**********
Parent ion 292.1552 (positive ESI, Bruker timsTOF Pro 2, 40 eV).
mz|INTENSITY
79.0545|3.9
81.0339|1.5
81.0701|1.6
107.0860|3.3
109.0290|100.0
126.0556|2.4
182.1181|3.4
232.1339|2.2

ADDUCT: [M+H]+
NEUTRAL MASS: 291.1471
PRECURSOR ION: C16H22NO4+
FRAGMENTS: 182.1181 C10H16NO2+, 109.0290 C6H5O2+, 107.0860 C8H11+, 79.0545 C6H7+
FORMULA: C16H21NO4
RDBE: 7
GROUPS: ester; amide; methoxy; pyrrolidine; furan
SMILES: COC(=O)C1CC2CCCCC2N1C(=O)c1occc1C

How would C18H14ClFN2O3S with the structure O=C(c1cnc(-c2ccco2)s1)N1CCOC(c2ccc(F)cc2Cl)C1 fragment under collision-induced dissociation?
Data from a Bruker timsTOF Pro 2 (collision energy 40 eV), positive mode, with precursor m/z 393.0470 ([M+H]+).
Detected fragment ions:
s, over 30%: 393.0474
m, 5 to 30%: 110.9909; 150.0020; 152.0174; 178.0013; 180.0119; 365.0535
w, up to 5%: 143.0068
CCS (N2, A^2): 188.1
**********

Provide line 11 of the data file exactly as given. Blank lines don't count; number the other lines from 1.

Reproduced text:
ADDUCT: [M+H]+